Saturday, July 30, 2016
College Tour = Record Store, Pt. 1
So the time has come for one of my children to start looking for a college. This means lots of traveling around to visit schools and, as we all know, any college town worth its salt is going to have a record store or two. In the spirit of carpe diem, I will do my best whenever possible to incorporate a pilgrimage to a music den on these treks. So far, so good, as we did our first tour today, at the most excellent Williams College, and I was able to include a visit to Toonerville Trolley Records after lunch (and ice cream from Lickity Split, of course!).
Toonerville is a lived-in store, packed with more vinyl and CD's than could easily be reviewed in one visit. Most everything is priced between $8 and $15, with several sale sections that are cheaper and some unusual finds that are pricier. Their personal taste was evident from the get-go, with sections for Progressive Rock, Space Rock, and "Unclassifiable" right up front. The free jazz blaring from the great sound system was also a clue.
I wandered around a little to get the feel of the place, flipping here and there, seeing what would pull me in. I eventually was moved to search very comprehensively through the jazz section, hoping at the very least to find a copy of El Chico by Chico Hamilton, which is much desired by my Off Your Radar colleague Davy Jones. No luck, Davy, but I did manage to score a very nice original pressing of John McLaughlin's Devotion. Who knew Alan Douglas had his own label? This is from 1970, when McLaughlin had just left Miles Davis but hadn't formed yet Mahavishnu Orchestra. It was a transitional, but still fiery, time for him and I'm eager to hear what he cooked up with Larry Young (organ), Buddy Miles (drums), and Billy Rich (bass).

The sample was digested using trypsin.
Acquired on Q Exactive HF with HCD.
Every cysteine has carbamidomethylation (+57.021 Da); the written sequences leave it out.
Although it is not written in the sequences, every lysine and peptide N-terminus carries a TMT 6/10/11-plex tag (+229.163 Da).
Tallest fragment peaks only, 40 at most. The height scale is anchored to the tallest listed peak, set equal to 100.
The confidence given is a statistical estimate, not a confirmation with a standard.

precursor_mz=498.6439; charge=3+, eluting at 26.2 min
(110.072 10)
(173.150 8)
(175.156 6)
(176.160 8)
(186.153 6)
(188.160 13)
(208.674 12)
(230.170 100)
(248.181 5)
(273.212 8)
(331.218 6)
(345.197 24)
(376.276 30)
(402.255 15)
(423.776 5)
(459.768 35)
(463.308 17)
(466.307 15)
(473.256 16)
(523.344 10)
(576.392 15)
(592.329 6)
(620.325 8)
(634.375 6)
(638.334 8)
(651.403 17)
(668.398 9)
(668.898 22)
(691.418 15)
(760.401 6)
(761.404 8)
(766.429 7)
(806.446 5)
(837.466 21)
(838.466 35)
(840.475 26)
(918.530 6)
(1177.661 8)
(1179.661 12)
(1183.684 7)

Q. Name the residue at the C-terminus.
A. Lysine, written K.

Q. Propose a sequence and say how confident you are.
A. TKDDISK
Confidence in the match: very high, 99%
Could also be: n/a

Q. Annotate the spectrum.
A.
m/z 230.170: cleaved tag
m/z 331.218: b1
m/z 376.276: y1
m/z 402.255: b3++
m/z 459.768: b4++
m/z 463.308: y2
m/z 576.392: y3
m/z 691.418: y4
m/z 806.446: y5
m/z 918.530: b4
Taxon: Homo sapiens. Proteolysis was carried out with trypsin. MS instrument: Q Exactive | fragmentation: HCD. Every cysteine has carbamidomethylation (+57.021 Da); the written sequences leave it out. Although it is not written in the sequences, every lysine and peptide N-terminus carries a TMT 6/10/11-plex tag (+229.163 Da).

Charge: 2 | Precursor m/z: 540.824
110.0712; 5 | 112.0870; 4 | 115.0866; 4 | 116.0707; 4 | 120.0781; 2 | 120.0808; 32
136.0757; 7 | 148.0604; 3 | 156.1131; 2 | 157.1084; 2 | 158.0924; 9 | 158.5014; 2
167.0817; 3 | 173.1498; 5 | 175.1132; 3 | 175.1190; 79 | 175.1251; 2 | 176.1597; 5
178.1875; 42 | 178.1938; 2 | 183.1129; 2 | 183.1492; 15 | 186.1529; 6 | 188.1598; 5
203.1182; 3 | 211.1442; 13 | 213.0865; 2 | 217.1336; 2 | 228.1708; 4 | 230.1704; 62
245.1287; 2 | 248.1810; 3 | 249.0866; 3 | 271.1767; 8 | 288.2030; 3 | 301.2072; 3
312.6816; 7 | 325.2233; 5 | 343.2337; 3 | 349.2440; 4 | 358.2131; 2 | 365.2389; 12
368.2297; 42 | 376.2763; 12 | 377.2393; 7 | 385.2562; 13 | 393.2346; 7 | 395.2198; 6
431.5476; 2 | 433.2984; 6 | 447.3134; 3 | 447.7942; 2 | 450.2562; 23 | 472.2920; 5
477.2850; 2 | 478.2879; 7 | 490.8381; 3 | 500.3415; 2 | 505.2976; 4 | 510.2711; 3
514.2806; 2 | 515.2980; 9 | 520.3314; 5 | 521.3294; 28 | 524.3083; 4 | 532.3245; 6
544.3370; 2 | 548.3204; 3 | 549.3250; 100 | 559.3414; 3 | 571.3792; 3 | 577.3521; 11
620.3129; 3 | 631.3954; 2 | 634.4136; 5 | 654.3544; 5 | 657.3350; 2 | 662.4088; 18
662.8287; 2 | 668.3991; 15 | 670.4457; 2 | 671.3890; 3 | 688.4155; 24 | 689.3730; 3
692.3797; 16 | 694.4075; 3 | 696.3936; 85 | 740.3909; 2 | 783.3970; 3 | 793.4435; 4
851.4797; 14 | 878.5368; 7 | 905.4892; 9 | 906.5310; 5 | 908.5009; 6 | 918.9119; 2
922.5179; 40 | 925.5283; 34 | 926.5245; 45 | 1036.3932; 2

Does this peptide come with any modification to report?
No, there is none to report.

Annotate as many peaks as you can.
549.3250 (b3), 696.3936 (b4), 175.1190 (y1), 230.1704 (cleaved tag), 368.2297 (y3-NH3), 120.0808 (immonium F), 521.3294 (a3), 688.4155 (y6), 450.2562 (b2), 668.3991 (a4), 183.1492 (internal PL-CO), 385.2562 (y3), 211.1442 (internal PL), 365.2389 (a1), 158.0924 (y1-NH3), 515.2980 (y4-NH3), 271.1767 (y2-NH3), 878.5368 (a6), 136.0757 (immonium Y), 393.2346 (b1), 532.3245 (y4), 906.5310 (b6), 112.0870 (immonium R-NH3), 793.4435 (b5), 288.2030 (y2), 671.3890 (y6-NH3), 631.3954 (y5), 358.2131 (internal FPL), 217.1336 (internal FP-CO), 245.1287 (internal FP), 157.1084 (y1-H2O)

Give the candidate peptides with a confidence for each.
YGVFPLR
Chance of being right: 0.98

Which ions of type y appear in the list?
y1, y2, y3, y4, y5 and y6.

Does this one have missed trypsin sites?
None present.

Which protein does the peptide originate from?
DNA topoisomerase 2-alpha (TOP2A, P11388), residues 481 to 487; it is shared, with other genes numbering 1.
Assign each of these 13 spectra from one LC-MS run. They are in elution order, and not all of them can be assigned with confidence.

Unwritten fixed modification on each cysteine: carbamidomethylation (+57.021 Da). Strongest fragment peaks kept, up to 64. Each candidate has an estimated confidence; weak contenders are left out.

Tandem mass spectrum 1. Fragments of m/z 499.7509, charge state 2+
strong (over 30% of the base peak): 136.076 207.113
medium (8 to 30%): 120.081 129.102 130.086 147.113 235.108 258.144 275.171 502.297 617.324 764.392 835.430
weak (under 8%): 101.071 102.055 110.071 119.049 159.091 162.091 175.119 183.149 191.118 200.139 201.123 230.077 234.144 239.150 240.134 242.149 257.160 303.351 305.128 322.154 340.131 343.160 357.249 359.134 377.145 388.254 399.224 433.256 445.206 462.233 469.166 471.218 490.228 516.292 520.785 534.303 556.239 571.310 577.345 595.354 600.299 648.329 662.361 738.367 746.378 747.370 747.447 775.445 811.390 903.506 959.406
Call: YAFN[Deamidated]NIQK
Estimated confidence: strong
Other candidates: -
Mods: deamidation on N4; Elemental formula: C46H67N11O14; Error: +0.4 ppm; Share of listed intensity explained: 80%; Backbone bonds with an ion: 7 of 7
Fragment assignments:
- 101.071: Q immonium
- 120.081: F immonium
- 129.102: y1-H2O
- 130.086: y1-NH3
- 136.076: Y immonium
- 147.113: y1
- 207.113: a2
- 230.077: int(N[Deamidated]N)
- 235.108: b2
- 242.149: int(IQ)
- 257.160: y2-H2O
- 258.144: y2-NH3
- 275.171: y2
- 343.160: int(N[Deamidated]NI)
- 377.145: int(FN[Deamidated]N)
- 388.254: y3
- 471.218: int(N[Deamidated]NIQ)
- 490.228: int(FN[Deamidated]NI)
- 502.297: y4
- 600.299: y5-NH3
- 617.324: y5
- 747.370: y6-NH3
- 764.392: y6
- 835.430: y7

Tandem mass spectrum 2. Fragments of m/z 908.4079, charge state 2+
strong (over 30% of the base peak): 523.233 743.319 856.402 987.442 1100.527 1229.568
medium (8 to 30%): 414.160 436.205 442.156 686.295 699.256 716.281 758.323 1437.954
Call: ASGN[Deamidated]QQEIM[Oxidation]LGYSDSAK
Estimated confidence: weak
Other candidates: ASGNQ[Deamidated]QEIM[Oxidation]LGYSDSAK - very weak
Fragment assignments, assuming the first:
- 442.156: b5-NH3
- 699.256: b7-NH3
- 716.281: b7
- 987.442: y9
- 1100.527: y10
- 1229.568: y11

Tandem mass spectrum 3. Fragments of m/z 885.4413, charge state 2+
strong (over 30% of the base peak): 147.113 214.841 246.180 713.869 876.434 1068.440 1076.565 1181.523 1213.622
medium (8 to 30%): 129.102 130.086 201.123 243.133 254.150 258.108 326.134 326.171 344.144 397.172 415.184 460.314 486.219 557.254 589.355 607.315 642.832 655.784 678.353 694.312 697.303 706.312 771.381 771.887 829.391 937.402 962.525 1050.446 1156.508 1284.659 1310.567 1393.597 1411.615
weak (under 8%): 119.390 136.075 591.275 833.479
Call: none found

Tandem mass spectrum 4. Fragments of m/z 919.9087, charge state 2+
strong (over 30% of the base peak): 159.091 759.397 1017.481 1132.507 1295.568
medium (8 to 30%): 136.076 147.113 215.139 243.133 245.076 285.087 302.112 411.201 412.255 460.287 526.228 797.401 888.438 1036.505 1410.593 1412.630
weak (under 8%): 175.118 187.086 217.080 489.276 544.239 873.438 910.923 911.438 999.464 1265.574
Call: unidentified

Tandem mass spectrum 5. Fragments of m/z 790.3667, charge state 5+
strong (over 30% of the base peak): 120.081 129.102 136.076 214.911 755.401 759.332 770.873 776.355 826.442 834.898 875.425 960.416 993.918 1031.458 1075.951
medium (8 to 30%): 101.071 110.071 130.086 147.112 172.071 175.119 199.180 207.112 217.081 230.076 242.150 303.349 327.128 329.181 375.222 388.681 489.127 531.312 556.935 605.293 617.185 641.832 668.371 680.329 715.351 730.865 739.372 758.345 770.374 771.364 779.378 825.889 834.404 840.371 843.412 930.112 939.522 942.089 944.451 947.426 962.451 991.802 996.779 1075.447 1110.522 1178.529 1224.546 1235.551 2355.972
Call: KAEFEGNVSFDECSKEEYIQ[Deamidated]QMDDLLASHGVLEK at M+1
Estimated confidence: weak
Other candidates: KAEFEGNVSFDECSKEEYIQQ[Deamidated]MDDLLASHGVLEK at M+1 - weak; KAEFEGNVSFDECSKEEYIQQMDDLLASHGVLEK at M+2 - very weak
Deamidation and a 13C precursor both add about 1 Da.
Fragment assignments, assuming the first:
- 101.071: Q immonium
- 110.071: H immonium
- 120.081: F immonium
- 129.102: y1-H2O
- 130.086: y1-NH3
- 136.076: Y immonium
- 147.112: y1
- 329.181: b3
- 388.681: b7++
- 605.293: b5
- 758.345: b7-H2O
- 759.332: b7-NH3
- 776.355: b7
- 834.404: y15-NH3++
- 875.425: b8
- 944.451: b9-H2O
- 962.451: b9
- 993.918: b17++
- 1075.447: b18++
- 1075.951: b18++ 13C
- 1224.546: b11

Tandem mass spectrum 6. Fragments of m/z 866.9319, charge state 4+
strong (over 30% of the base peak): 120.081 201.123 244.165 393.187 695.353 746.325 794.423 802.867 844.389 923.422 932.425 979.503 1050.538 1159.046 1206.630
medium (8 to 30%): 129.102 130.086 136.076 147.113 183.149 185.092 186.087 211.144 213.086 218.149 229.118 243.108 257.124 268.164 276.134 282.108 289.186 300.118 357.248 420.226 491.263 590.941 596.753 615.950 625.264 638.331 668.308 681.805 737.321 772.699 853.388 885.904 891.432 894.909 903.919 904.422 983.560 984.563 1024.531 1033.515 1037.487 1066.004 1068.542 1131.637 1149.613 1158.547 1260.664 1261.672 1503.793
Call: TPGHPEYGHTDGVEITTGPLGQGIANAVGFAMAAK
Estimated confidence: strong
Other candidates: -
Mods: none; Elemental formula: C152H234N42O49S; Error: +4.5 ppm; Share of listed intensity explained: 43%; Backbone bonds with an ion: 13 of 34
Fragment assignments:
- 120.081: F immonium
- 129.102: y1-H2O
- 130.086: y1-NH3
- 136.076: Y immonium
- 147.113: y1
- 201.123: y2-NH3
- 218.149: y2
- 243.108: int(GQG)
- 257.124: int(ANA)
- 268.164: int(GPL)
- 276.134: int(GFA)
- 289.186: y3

I made my way around the store, finally ending back up front to investigate that progressive rock section. Even though it was small, there were some very intriguing items in there, including Univers-Zero's UZED from 1984, which I've actually never seen in physical form before. It was $50 but taking a picture was free - as is listening on Spotify. The same cannot be said for what I found next, a pristine copy of Listen Now!! by Phil Manzanera/801. As its from the peak of British art rock (1975-77) and Eno is on it, my hopes are high. The proprietor was surprised to see it, too - he had just sold a copy the other day and hadn't realized there was another one in stock.
Even if you don't have college-age children there are many reasons to visit Williamstown, such as The Clark, the college's own art museum and the Theater Festival. If you have an interest in the outré - or jazz and R&B, for that matter - make sure you stop your trolley at Toonerville next time you're there.